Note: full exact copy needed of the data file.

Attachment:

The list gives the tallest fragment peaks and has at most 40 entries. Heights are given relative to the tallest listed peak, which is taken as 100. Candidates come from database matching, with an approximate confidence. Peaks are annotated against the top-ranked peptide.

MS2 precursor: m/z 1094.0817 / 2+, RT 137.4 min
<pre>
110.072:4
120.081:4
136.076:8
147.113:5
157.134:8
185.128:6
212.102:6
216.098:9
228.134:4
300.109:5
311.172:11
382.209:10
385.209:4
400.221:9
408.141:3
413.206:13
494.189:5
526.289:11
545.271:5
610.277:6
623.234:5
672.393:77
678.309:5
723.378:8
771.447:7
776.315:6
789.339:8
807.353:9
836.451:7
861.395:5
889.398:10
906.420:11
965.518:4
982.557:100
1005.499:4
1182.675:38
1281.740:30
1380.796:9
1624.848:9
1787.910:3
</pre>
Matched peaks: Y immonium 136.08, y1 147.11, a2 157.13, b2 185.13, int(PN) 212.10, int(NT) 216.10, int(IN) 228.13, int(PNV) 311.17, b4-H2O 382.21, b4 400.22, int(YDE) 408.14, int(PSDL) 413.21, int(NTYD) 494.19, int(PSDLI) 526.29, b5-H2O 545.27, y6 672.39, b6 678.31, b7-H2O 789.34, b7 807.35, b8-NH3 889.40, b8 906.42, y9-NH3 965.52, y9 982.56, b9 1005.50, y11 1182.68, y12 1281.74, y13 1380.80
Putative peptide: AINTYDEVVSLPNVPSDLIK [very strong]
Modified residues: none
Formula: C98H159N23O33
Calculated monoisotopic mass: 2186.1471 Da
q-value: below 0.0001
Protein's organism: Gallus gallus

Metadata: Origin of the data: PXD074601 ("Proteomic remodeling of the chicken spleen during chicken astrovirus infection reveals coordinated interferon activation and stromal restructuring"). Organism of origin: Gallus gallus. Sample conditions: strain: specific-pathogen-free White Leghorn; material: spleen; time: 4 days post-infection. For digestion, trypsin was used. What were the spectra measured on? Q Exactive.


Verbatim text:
The list gives the tallest fragment peaks and has at most 40 entries. Heights are given relative to the tallest listed peak, which is taken as 100. Candidates come from database matching, with an approximate confidence. Peaks are annotated against the top-ranked peptide.

MS2 precursor: m/z 1094.0817 / 2+, RT 137.4 min
<pre>
110.072:4
120.081:4
136.076:8
147.113:5
157.134:8
185.128:6
212.102:6
216.098:9
228.134:4
300.109:5
311.172:11
382.209:10
385.209:4
400.221:9
408.141:3
413.206:13
494.189:5
526.289:11
545.271:5
610.277:6
623.234:5
672.393:77
678.309:5
723.378:8
771.447:7
776.315:6
789.339:8
807.353:9
836.451:7
861.395:5
889.398:10
906.420:11
965.518:4
982.557:100
1005.499:4
1182.675:38
1281.740:30
1380.796:9
1624.848:9
1787.910:3
</pre>
Matched peaks: Y immonium 136.08, y1 147.11, a2 157.13, b2 185.13, int(PN) 212.10, int(NT) 216.10, int(IN) 228.13, int(PNV) 311.17, b4-H2O 382.21, b4 400.22, int(YDE) 408.14, int(PSDL) 413.21, int(NTYD) 494.19, int(PSDLI) 526.29, b5-H2O 545.27, y6 672.39, b6 678.31, b7-H2O 789.34, b7 807.35, b8-NH3 889.40, b8 906.42, y9-NH3 965.52, y9 982.56, b9 1005.50, y11 1182.68, y12 1281.74, y13 1380.80
Putative peptide: AINTYDEVVSLPNVPSDLIK [very strong]
Modified residues: none
Formula: C98H159N23O33
Calculated monoisotopic mass: 2186.1471 Da
q-value: below 0.0001
Protein's organism: Gallus gallus

Metadata: Origin of the data: PXD074601 ("Proteomic remodeling of the chicken spleen during chicken astrovirus infection reveals coordinated interferon activation and stromal restructuring"). Organism of origin: Gallus gallus. Sample conditions: strain: specific-pathogen-free White Leghorn; material: spleen; time: 4 days post-infection. For digestion, trypsin was used. What were the spectra measured on? Q Exactive.